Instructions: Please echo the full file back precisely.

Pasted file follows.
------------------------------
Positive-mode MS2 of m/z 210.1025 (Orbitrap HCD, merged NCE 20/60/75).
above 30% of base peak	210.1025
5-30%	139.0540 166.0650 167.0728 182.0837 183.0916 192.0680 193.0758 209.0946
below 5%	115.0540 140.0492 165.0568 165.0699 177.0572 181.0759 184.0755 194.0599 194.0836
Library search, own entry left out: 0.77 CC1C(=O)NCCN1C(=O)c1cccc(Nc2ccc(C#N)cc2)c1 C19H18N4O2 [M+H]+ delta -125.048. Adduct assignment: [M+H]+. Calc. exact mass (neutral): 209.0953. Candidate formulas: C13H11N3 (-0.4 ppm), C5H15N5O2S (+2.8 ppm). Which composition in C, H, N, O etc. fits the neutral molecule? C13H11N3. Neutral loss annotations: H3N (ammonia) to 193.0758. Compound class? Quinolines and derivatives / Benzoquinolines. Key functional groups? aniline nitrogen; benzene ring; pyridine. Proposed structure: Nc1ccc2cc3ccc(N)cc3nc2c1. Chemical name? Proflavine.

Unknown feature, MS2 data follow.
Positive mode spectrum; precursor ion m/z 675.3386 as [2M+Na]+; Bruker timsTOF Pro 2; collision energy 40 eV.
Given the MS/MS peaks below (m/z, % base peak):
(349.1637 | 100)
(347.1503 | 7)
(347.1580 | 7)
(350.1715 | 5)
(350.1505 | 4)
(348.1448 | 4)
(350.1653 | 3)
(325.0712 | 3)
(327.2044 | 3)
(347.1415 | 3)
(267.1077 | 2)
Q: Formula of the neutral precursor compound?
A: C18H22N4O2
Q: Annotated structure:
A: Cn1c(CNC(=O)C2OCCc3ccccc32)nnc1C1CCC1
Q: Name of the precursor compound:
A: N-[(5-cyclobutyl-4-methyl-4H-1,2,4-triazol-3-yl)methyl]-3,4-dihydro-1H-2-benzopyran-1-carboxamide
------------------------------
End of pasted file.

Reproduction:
Positive-mode MS2 of m/z 210.1025 (Orbitrap HCD, merged NCE 20/60/75).
above 30% of base peak	210.1025
5-30%	139.0540 166.0650 167.0728 182.0837 183.0916 192.0680 193.0758 209.0946
below 5%	115.0540 140.0492 165.0568 165.0699 177.0572 181.0759 184.0755 194.0599 194.0836
Library search, own entry left out: 0.77 CC1C(=O)NCCN1C(=O)c1cccc(Nc2ccc(C#N)cc2)c1 C19H18N4O2 [M+H]+ delta -125.048. Adduct assignment: [M+H]+. Calc. exact mass (neutral): 209.0953. Candidate formulas: C13H11N3 (-0.4 ppm), C5H15N5O2S (+2.8 ppm). Which composition in C, H, N, O etc. fits the neutral molecule? C13H11N3. Neutral loss annotations: H3N (ammonia) to 193.0758. Compound class? Quinolines and derivatives / Benzoquinolines. Key functional groups? aniline nitrogen; benzene ring; pyridine. Proposed structure: Nc1ccc2cc3ccc(N)cc3nc2c1. Chemical name? Proflavine.

Unknown feature, MS2 data follow.
Positive mode spectrum; precursor ion m/z 675.3386 as [2M+Na]+; Bruker timsTOF Pro 2; collision energy 40 eV.
Given the MS/MS peaks below (m/z, % base peak):
(349.1637 | 100)
(347.1503 | 7)
(347.1580 | 7)
(350.1715 | 5)
(350.1505 | 4)
(348.1448 | 4)
(350.1653 | 3)
(325.0712 | 3)
(327.2044 | 3)
(347.1415 | 3)
(267.1077 | 2)
Q: Formula of the neutral precursor compound?
A: C18H22N4O2
Q: Annotated structure:
A: Cn1c(CNC(=O)C2OCCc3ccccc32)nnc1C1CCC1
Q: Name of the precursor compound:
A: N-[(5-cyclobutyl-4-methyl-4H-1,2,4-triazol-3-yl)methyl]-3,4-dihydro-1H-2-benzopyran-1-carboxamide